U.S. diver dislikes heights

gymnast Ray has surgery

Olympics

June 18, 2000|By Paul McMullen | Paul McMullen,SUN STAFF

Did you hear the one about the diver who's afraid of heights?

Mark Ruiz, 21, began his exploits as a little boy in Puerto Rico. He advanced from jumping off a tree into a pond to sneaking into high-rise resort pools. In no time, he was entertaining lifeguards and his mother, Rosa, who moved with him to Orlando, Fla., when he was 12 to broaden his opportunities in the sport.

Two years later, Ruiz won both the 3-meter springboard and 10-meter platform at the 1993 U.S. National Junior Championships. Despite his daredevil antics as a kid and the comparisons to Greg Louganis, Ruiz still isn't entirely keen on climbing nearly 33 feet atop a platform and coming down at 31 mph.

"To this day, I'm afraid of heights," Ruiz said. "Take me higher than 10 meters, and I'm petrified. I think I was 14 the first time I went off the platform, and I was scared to death.

"My coach talked me into it. He said, `You either do it, or you quit,' and I didn't want to quit. The first totally knocked the wind out of me. It was like somebody punched me hard in the stomach.

"When I stop diving for a while, it takes me a while to get back. I get scared."

There being as many theme parks as gas stations in Orlando, Ruiz has had to confront his vertigo.

"My girlfriend looked at a sky-jumping ride in Orlando Oldtown a couple of months ago," Ruiz said. "I said, `If you want to do it, I'll do it.' I thought she'd say no. It feels like you're never going to stop on the climb, and then you go into an actual free fall. I couldn't even look down."

Ruiz hardly sounds like a man who has won 16 national titles, a total surpassed only by Louganis.

He is the heavy favorite to win both the springboard and platform at the U.S. Olympic trials, which run Tuesday through Sunday at the Weyerhaeuser King County Aquatics Center in Federal Way, Wash.

Louganis swept the Olympic diving events in both 1984 and 1988, and became an inspiration for Ruiz. His mother bought him a video about America's greatest male diver and enrolled him in ballet class, because that's what Louganis had done.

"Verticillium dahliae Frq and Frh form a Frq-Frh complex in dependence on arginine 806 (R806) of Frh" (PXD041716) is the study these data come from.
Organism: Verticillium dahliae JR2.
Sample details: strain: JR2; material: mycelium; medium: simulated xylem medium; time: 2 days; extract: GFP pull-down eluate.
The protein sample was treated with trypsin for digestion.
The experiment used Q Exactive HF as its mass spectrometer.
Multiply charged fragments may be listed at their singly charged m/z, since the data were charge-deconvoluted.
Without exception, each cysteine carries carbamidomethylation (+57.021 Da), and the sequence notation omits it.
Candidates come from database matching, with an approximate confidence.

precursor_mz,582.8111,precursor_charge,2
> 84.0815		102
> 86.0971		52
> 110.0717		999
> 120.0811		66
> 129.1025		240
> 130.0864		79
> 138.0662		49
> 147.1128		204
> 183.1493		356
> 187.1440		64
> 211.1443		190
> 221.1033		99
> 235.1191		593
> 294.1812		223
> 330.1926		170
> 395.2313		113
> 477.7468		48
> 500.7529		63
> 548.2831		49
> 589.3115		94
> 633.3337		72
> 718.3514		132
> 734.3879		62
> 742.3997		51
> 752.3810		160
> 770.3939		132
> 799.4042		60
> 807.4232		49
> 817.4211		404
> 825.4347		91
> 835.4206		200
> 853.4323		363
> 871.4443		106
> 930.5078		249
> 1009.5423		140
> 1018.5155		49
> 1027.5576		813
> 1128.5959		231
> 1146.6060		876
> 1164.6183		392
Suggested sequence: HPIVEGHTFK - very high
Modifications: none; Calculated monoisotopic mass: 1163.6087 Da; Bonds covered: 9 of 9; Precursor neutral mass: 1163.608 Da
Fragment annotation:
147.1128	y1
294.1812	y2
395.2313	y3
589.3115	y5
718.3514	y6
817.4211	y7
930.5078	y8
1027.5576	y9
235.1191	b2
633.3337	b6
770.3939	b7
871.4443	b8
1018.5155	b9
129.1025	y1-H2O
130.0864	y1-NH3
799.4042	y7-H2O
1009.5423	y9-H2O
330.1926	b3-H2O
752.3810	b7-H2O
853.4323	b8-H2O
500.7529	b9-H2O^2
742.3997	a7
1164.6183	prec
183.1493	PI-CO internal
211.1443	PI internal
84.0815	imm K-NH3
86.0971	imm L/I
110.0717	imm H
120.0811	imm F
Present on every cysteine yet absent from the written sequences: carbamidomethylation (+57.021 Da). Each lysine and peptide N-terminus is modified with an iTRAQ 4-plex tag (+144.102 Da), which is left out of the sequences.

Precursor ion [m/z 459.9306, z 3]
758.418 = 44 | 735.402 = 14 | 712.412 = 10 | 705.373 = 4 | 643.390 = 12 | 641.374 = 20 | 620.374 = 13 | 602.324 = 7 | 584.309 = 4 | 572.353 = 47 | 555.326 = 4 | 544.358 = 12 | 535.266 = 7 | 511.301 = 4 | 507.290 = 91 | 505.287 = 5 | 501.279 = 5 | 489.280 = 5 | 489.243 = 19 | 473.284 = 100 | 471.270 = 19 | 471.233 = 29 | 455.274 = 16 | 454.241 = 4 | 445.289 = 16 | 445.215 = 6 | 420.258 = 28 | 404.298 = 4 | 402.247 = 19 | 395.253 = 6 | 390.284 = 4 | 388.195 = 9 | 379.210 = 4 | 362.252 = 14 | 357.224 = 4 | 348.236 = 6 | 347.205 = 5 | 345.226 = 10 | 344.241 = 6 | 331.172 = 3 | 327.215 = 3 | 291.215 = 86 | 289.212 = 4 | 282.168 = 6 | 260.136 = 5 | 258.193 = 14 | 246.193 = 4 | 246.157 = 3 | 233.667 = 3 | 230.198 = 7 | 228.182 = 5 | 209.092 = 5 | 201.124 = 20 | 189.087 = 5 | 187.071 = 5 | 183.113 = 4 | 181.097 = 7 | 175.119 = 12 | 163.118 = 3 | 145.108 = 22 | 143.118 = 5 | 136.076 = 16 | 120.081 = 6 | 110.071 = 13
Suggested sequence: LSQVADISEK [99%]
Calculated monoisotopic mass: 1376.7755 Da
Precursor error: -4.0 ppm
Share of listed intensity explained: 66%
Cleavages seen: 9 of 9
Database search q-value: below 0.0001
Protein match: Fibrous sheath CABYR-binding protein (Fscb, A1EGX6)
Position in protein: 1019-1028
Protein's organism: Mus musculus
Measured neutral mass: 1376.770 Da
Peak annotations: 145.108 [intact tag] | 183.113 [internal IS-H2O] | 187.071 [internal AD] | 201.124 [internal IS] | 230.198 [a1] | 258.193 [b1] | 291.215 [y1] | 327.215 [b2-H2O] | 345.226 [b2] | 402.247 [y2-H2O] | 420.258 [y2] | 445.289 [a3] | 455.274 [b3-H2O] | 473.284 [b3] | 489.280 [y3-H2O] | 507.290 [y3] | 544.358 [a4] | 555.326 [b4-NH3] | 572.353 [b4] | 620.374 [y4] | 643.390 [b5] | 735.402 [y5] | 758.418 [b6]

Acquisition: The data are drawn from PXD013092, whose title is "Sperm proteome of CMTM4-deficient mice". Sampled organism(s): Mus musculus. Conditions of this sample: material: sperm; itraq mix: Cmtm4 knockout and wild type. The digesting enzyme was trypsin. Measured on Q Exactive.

"I hated it, but it was good for my diving," Ruiz said. "There were two other boys in the class, about 30 girls. I hated wearing the tights. I took it for two years and stopped when I moved to the United States."

Ruiz quickly mastered English and fit right in at Dr. Phillips High School in Orlando, where he helped out a powerhouse swim team and one of his friends in the Class of '98 was Calvin McCall, the University of Maryland quarterback.

World-class diving is often a hit-or-miss proposition. China's Tian Liang and Russia's Dmitry Sautin are the world's best. Ruiz figures to contend for a medal in Sydney, Australia in September, if he can just avoid looking down.

Ray has chip removed

Gymnast Elise Ray's training is on hold for a couple of weeks. The top American finisher in the women's all-around at the 1999 World Championships and a member of the Class of 2000 from Wilde Lake High underwent minor knee surgery Wednesday.

"There was a bone chip left over from a condition she had three or four years ago," said Kelli Hill, Ray's coach in Gaithersburg. "There were no symptoms of a problem until this past weekend. Her knee just started to lock up on her as she was walking. I don't think that this is that bad. The Olympic trials aren't until August, and Elise is in very good shape."

Hill expected Ray back in the gym yesterday, saying, "She just won't be doing any pounding. She'll be back to full workouts in two or three weeks."

Ray will pass on the monthly national training camp that will be conducted at Bela Karolyi's complex in Huntsville, Texas, this weekend. Hill's Gymnastics will send Erinn Dooley, Lindsay Wing and Dominique Dawes, who at 23 is mounting a comeback and attempting to make her third Olympic team.

Johnson hurts, too

When Dameon Johnson helped the United States set a world record in the 1,600-meter relay at the World Indoor Track and Field Championships in 1999, he gathered a $26,000 bonus and hope that he could make another, more important national team this year.

The Baltimore resident strained his left hamstring at an indoor meet in February, however, and aggravated the injury at the Penn Relays in April. He rested last month, and his training will have to improve before he can take a serious shot at the U.S. Olympic trials July 14-23.

Johnson set an area prep record with a time of 46.2 seconds at the Baltimore City championships in 1996, when he was a senior at Walbrook. He attended Missouri Valley College for a year before turning professional.

Et cetera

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